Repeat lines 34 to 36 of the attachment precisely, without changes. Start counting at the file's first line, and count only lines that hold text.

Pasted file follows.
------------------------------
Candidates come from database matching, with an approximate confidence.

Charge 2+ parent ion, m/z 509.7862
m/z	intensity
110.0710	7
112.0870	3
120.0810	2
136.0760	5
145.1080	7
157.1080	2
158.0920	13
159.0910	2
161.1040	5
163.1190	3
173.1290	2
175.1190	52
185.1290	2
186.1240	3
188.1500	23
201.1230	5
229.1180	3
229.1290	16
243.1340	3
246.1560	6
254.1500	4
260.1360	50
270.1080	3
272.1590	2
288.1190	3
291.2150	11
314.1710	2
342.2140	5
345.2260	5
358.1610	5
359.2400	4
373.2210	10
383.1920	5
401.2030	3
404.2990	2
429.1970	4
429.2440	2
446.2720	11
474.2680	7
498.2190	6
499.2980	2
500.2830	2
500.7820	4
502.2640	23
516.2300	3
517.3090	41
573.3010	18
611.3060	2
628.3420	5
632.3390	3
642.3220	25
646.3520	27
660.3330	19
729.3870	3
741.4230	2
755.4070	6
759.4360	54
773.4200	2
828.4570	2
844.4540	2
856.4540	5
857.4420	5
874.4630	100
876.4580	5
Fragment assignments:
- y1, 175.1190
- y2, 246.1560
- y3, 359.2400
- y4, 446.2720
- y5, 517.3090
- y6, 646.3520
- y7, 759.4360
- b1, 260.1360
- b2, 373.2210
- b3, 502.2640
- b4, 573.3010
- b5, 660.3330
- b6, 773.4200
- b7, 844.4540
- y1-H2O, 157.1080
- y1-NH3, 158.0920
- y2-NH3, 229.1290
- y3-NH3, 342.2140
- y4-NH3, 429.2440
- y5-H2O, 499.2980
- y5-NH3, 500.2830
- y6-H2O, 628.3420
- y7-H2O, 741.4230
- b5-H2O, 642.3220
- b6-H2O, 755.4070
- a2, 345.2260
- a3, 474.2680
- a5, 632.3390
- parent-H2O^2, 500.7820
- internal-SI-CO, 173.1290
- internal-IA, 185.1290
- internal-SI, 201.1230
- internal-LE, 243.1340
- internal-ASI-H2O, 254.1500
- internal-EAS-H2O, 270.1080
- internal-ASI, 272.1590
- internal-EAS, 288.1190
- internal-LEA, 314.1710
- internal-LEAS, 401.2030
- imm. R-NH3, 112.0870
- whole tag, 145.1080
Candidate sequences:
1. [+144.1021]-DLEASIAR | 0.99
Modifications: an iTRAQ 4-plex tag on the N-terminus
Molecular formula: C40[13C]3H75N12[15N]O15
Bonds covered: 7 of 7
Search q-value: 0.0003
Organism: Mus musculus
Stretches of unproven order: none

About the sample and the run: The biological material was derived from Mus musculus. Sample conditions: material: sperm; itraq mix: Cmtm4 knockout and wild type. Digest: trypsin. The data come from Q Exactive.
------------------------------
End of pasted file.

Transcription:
359.2400	4
373.2210	10
383.1920	5